In his announcement at Miami’s Freedom Tower on April 13, Marco Rubio is expected not only to officially join the race for the presidency but the race for donor dollars in his native Florida.
It’s a race that many expect his fellow Floridian Jeb Bush to win hands down. But while Bush has signed up mega donors to cut checks for his super PAC from the area, there are tens of millions more Florida dollars for the taking that Rubio and the rest of the GOP field are fighting over.
Indeed, the Sunshine State is steadily growing as a fundraising mecca. It was the second-largest source of money for Republicans among all states in the 2012 presidential cycle, dumping in $31 million. And it’s expected to give far more in 2016. And unlike New York, California, and Massachusetts, where dollars flow in predictable channels to candidates with certain attributes, Florida’s money follows as twisty a path as an Everglades river, creating fund-raising opportunities for candidates of all stripes.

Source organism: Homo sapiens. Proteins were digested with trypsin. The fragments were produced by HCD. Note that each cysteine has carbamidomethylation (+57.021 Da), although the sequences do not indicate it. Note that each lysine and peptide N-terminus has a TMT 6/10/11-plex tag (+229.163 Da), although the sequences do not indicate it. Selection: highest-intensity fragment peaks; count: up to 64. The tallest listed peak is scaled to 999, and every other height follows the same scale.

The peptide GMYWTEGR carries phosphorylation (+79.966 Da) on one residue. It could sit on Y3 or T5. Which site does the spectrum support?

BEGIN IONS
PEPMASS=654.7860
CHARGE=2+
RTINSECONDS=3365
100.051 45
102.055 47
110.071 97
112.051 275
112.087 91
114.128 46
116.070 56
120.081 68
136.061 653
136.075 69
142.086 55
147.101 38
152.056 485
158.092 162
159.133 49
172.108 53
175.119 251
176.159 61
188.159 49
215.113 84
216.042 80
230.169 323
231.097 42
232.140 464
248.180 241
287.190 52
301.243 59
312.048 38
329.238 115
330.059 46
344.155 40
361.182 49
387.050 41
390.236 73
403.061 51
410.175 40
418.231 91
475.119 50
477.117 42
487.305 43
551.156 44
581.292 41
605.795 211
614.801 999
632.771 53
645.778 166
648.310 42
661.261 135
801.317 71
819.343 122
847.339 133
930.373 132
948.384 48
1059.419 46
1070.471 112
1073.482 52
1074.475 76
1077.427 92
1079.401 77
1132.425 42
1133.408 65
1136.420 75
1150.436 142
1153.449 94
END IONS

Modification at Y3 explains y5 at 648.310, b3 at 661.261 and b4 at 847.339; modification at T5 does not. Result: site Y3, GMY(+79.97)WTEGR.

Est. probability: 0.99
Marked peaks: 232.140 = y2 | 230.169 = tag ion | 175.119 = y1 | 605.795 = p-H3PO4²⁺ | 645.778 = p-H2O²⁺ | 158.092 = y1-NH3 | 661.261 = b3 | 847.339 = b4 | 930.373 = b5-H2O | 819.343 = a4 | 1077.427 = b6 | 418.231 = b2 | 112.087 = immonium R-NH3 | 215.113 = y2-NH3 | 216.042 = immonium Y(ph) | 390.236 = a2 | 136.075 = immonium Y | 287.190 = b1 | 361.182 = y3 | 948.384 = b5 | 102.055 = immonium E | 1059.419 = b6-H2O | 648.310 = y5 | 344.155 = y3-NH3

Rubio has an April 7 fundraiser for his leadership PAC and campaign committee in Tallahassee with lobbyists and pro-Israel backers associated with Las Vegas gambling magnate Sheldon Adelson. A source close to Adelson and the lobbyist associated with him who arranged the event, Nick Iarossi, say the fundraiser is no reflection on Adelson’s interest in the race.
But Rubio is hardly alone in tapping Florida’s wide open checkbooks. Wisconsin Gov. Scott Walker is making regular forays in hopes of locking up key donors like Stanley and Gay Gaines and billionaire donors Frayda and George Lindemann. New Jersey Gov. Chris Christie recently picked up Meredith O’Rourke, finance director for Florida Gov. Rick Scott, and held a meet-and-greet in Jupiter, Florida, put together by Home Depot founder Ken Langone. Another Scott ally, former Texas Gov. Rick Perry, made a recent stop to raise funds for a Jacksonville mayoral candidate, and many expect he’ll soon be back to collect checks for himself.
This may be a surprise to some people in and out of the campaigns who expected that Bush’s only competition for Florida dollars would be his home-state rival, Rubio. But in just the last few years, the state has seen a sharp influx of wealthy entrepreneurs of varying stripes, from liberals to libertarians to Wall Street-oriented conservatives.